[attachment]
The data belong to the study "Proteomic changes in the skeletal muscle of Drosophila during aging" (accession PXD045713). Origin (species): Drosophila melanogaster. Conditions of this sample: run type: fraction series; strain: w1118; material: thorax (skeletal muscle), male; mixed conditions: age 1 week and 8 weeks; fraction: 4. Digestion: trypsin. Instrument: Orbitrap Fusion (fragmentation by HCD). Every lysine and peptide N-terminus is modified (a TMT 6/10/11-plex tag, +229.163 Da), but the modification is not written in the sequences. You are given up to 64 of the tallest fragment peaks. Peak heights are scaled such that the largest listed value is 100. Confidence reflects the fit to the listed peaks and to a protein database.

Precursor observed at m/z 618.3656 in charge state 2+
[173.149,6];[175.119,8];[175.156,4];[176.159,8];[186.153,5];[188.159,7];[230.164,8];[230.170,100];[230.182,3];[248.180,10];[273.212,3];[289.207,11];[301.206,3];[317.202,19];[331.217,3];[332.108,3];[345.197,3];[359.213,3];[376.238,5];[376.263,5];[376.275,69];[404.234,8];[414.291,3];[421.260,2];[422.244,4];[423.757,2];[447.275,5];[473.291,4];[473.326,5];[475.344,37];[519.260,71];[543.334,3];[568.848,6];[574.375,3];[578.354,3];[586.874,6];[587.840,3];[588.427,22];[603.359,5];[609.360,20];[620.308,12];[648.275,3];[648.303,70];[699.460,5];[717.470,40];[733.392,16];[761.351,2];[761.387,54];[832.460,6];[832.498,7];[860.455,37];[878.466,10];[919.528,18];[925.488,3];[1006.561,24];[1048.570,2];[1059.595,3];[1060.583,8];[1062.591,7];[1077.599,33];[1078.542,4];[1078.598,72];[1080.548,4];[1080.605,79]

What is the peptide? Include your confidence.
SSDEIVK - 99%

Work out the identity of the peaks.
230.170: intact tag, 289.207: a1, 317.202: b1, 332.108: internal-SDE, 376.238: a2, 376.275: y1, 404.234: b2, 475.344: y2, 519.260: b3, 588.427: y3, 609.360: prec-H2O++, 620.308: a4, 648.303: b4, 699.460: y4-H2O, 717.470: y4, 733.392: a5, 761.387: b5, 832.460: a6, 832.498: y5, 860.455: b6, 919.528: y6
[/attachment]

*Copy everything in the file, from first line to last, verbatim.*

The data belong to the study "Proteomic changes in the skeletal muscle of Drosophila during aging" (accession PXD045713). Origin (species): Drosophila melanogaster. Conditions of this sample: run type: fraction series; strain: w1118; material: thorax (skeletal muscle), male; mixed conditions: age 1 week and 8 weeks; fraction: 4. Digestion: trypsin. Instrument: Orbitrap Fusion (fragmentation by HCD). Every lysine and peptide N-terminus is modified (a TMT 6/10/11-plex tag, +229.163 Da), but the modification is not written in the sequences. You are given up to 64 of the tallest fragment peaks. Peak heights are scaled such that the largest listed value is 100. Confidence reflects the fit to the listed peaks and to a protein database.

Precursor observed at m/z 618.3656 in charge state 2+
[173.149,6];[175.119,8];[175.156,4];[176.159,8];[186.153,5];[188.159,7];[230.164,8];[230.170,100];[230.182,3];[248.180,10];[273.212,3];[289.207,11];[301.206,3];[317.202,19];[331.217,3];[332.108,3];[345.197,3];[359.213,3];[376.238,5];[376.263,5];[376.275,69];[404.234,8];[414.291,3];[421.260,2];[422.244,4];[423.757,2];[447.275,5];[473.291,4];[473.326,5];[475.344,37];[519.260,71];[543.334,3];[568.848,6];[574.375,3];[578.354,3];[586.874,6];[587.840,3];[588.427,22];[603.359,5];[609.360,20];[620.308,12];[648.275,3];[648.303,70];[699.460,5];[717.470,40];[733.392,16];[761.351,2];[761.387,54];[832.460,6];[832.498,7];[860.455,37];[878.466,10];[919.528,18];[925.488,3];[1006.561,24];[1048.570,2];[1059.595,3];[1060.583,8];[1062.591,7];[1077.599,33];[1078.542,4];[1078.598,72];[1080.548,4];[1080.605,79]

What is the peptide? Include your confidence.
SSDEIVK - 99%

Work out the identity of the peaks.
230.170: intact tag, 289.207: a1, 317.202: b1, 332.108: internal-SDE, 376.238: a2, 376.275: y1, 404.234: b2, 475.344: y2, 519.260: b3, 588.427: y3, 609.360: prec-H2O++, 620.308: a4, 648.303: b4, 699.460: y4-H2O, 717.470: y4, 733.392: a5, 761.387: b5, 832.460: a6, 832.498: y5, 860.455: b6, 919.528: y6